On March 9, The University of Texas at Austin’s The Eyes of Texas History Committee released a report about UT Austin’s official song, “The Eyes of Texas.”
Neither the report nor the committee could strip the song of its “Alma Mater” status, per the report. University President Jay Hartzell made that clear long before forming the committee in October of 2020. (They were charged with investigating the history of the Eyes of Texas, the University, and the claims of bigotry surrounding the song, as well as offering recommendations going forward.) Had that been possible, however, it is not clear that it would have mattered. Page 18 of the committee’s report explains that their “research leads [them] to surmise that intent of ‘The Eyes of Texas’ was not overtly racist, [but that] the cultural milieu that produced it was.” It goes further, attempting to rebut, in detail, the different charges of racism levied against the song. In the wake of new reporting from the Texas Tribune that a number of previously unknown, high-profile university donors, including NFL burnout Colt McCoy, pushed UT to keep the song in the weeks before President Hartzell’s announcement that they would, it’s worth taking a look at how the committee and the report address race and The Eyes of Texas.
Critics of The Eyes of Texas have contended that the song’s title is adapted from a saying attributed to Confederate general Robert E. Lee — “the eyes of the south are upon you.” William Prather, the President of UT who coined the phrase, “the eyes of Texas are upon you,” attended Washington and Lee University while Lee was the president there. According to the committee, “Lee was clearly a beloved figure to Prather, but no primary source has been found connecting the phrase as something that Lee used.” This, in part, leads the committee to conclude that the quote is likely misattributed to Lee. Historian and author of The Lost Indictment of Robert E. Lee, John Reeves, agrees with the committee’s assessment. He cites the fact that their report also provides written documentation of a 1900 speech to UT Medical School, in which President Prather tells the story of how General John Gregg, another member of the confederacy, told the Texas Brigade that “the eyes of General [Robert E.] Lee” were upon them. Per the speech text, President Prather then informs the students that “the eyes of Texas are upon you.” Robert E. Lee didn’t inspire the phrase behind the song’s title—another Confederate general did. “Personally,” said Reeves in an email, “I believe the connection to a Civil War battle makes it more of a lost cause song, not less.”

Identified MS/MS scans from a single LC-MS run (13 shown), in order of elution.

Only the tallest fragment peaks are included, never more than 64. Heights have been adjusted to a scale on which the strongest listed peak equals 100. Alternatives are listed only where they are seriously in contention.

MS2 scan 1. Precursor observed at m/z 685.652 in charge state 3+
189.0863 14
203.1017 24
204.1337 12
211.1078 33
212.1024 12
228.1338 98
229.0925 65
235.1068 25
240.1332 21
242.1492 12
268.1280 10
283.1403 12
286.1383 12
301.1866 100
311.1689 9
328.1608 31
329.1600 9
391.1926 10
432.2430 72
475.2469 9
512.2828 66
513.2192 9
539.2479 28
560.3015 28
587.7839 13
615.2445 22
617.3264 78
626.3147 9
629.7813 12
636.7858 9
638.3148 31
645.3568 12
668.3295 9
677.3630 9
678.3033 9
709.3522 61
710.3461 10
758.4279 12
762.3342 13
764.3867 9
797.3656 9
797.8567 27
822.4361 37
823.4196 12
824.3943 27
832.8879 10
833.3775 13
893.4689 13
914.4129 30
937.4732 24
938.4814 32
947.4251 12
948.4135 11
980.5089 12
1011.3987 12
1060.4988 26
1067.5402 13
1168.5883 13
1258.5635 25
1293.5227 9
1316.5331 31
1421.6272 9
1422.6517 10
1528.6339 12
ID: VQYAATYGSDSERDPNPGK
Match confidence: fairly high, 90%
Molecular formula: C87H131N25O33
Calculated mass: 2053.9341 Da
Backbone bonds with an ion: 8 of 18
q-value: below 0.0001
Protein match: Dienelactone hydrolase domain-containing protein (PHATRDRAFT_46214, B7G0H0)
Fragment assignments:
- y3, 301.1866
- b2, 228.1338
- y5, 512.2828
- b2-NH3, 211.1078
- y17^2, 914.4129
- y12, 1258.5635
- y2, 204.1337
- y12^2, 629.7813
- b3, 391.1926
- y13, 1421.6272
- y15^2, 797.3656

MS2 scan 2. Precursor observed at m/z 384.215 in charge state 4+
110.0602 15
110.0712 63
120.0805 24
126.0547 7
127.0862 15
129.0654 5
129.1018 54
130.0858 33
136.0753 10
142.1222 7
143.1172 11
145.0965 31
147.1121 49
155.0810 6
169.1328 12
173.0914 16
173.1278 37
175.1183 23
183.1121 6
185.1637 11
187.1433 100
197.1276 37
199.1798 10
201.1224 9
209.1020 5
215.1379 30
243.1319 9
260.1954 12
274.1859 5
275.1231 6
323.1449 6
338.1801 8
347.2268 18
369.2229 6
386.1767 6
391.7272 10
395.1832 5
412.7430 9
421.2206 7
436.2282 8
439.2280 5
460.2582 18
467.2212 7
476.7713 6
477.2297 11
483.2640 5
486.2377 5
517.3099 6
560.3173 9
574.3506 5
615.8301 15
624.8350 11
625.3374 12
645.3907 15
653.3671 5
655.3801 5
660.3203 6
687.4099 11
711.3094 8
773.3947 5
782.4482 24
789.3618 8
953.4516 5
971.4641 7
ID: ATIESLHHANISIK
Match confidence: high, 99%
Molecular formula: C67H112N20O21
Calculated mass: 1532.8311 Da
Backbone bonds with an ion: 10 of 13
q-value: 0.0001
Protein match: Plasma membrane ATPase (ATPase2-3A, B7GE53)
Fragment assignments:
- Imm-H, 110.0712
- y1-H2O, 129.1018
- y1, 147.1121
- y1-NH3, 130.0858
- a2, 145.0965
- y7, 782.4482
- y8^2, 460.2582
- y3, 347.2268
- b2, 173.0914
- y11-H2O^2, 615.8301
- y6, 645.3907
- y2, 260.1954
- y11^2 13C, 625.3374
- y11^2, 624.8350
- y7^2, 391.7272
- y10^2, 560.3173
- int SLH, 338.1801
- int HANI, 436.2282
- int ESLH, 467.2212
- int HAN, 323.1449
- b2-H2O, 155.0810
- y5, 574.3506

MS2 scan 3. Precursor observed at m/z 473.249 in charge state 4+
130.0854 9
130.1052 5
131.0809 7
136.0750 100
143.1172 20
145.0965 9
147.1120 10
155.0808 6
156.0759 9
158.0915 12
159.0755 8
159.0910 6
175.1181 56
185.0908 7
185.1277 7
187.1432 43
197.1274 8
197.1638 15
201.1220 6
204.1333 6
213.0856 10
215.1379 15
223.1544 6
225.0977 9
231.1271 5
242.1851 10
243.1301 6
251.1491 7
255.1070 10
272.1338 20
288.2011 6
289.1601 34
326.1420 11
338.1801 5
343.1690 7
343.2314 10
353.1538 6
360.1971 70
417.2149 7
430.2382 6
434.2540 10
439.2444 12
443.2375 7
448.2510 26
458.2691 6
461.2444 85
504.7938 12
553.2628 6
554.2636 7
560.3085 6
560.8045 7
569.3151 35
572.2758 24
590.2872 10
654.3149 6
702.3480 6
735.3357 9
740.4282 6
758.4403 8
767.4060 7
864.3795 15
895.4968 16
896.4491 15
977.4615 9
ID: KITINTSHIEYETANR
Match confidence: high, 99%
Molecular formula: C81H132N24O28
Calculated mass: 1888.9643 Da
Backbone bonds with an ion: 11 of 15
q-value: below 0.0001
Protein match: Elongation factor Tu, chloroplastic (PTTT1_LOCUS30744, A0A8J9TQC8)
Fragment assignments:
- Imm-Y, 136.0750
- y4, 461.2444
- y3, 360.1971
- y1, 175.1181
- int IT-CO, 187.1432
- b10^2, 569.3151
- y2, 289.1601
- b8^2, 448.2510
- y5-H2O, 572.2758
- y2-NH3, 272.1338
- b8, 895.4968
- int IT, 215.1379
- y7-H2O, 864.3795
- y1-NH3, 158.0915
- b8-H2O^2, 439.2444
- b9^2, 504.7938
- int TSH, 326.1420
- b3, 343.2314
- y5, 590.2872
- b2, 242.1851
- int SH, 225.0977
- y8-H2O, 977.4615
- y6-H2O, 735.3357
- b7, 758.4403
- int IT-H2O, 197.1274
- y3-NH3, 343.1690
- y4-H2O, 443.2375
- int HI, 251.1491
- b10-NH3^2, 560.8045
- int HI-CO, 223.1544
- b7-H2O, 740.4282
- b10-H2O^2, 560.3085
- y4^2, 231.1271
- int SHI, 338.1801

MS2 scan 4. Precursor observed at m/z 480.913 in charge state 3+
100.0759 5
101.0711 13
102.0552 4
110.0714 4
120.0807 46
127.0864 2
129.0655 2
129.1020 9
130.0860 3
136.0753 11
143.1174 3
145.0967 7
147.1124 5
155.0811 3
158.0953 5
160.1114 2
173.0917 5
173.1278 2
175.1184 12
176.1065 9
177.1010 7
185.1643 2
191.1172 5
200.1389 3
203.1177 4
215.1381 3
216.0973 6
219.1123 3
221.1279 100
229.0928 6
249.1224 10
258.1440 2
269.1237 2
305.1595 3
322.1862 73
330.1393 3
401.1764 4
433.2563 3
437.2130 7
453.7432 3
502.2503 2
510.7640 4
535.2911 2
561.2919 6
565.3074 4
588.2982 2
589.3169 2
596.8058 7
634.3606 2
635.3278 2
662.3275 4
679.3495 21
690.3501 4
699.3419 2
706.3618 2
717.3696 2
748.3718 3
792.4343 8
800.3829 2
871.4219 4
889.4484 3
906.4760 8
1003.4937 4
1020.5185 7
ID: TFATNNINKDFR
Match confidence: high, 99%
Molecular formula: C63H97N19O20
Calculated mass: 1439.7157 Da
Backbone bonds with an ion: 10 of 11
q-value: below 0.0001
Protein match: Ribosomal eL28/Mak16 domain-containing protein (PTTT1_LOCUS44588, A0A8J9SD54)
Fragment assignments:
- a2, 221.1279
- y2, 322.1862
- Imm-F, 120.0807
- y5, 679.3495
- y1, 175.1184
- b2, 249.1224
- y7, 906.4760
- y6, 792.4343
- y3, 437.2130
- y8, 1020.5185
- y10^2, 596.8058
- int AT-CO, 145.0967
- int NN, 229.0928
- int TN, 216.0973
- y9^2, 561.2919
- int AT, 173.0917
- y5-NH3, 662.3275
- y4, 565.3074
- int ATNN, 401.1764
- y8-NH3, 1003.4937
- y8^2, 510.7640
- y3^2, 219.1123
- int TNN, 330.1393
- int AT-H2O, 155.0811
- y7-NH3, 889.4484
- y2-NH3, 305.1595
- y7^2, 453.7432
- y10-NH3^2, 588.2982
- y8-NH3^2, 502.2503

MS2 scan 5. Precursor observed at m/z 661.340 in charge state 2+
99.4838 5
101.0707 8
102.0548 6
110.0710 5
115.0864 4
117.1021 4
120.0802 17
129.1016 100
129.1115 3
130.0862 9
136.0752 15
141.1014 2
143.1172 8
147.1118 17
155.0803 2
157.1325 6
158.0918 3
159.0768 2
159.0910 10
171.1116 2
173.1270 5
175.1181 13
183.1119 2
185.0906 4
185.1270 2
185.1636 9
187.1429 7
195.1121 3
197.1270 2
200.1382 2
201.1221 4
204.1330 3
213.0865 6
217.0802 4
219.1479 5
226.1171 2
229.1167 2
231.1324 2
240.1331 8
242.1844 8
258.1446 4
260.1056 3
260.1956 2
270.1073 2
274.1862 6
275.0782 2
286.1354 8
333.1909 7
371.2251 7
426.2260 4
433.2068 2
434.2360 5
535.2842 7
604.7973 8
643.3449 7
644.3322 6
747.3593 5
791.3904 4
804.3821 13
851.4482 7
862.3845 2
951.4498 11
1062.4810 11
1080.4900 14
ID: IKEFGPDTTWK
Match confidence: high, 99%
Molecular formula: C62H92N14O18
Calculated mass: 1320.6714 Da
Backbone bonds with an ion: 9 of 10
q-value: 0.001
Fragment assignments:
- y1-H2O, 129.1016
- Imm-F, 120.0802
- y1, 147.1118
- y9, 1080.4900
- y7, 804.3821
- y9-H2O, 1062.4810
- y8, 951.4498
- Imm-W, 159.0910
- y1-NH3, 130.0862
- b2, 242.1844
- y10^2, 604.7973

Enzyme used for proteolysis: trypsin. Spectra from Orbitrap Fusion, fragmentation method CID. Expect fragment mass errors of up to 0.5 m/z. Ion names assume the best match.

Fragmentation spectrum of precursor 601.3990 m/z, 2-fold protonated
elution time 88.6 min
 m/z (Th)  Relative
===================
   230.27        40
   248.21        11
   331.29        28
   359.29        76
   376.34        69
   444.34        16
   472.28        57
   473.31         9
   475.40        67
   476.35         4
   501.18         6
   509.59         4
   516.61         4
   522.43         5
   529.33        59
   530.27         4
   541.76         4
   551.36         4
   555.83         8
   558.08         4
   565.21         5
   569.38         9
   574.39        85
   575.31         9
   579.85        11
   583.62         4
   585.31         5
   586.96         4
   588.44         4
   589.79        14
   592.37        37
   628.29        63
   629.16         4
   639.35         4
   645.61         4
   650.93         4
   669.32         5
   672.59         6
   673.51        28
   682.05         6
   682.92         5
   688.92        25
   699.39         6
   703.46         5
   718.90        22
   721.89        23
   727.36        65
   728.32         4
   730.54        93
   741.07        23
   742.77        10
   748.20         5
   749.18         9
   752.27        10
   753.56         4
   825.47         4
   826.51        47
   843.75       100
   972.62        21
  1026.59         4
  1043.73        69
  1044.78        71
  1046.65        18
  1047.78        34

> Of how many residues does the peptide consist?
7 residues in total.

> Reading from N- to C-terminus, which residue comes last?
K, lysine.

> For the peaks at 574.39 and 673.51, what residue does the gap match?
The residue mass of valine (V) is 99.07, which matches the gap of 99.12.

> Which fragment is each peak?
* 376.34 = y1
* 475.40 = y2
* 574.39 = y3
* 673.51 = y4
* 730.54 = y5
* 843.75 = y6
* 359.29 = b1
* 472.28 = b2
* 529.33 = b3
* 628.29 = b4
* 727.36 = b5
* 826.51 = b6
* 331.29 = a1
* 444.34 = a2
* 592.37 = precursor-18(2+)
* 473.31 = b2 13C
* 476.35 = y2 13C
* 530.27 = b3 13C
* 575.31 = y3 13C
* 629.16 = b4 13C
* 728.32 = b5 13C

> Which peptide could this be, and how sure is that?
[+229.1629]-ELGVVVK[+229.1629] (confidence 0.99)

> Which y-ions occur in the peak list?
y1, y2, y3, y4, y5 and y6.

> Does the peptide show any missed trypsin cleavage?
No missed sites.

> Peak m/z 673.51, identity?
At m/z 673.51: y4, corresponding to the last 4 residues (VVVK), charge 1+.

The committee uses the authors’ genuine support for Prather’s idea that “the eyes of Texas are upon [students]” to, in part, explain away the song’s debut at a minstrel show. Per the report, “The Eyes of Texas” was named as such to lampoon President Prather’s repeated use of the phrase. Those responsible for the song, however, did support the sentiment behind said phrase. Lyricist John Sinclair “was clear that his words [supported] Prather’s admonition to his students [that] their conduct had a direct reflection on the fledgling university, especially with legislators and local media.” Thus, while the committee characterizes the song’s minstrel show premiere, and the likely use of blackface, as “uncomfortable,” they note that Sinclair was “intentional with his words,” and the lyrics “were not written in any form of stereotypical dialect, [but] instead [crafted] to purposefully support Prather and his call to the student body.” In fact, the report adds that the song debuted at the minstrel show so that President Prather — who idolized Robert E Lee and drew inspiration for “the eyes of Texas are upon you” from a different Confederate general — would see their good-natured ribbing. (It was a fundraiser for the UT track team, and he was expected to attend.)
In an email, Northwestern University professor of Communications and author of Stealing The Show: African-American Performers and Audiences in 1930s Hollywood, Miriam Petty, declined to comment on the “Texas-specific nature” of this matter, citing a lack of familiarity.
She did, however, generally characterize minstrel shows as, “a format that popularized and circulated racist ideas. Whether these ideas were mobilized to expressly lampoon black folks or did it as a side effect with another target in mind,” Petty continued, “the result is largely the same; the intention is beside the point.” The debut performance of The Eyes of Texas was not the only time that the song was played at a minstrel show. From 1940-1965, the Texas Cowboys hosted minstrel shows on UT Austin’s campus, where they performed in blackface. Per the Committee’s report, “‘The Eyes’ was sung at the end of the shows, though in the role of the traditional alma matter and not as one of the acts.”
In their 50+ page report, the committee addresses and explains further charges of racism levied against The Eyes of Texas. They also want to let readers know that Sinclair himself was not a racist. One anecdote from a former classmate, for example, details how Sinclair made friends with a Black guy who used to work for him. While they certainly acknowledge that disturbing historical aspects are surrounding “The Eyes of Texas,” the committee seems to stress that things are not nearly as bad as some critics might lead you to believe. There are a number of examples of “The Eyes of Texas” being used for good and/or brightening people’s lives. This is how the committee, per page two of its report, meets its “collective charge [of supporting], in the words of lyricist John Lang Sinclair, ‘eyes of every hue.’” 11 pages later, the report notes that there is no evidence Sinclair wrote those words with diversity or inclusion in mind.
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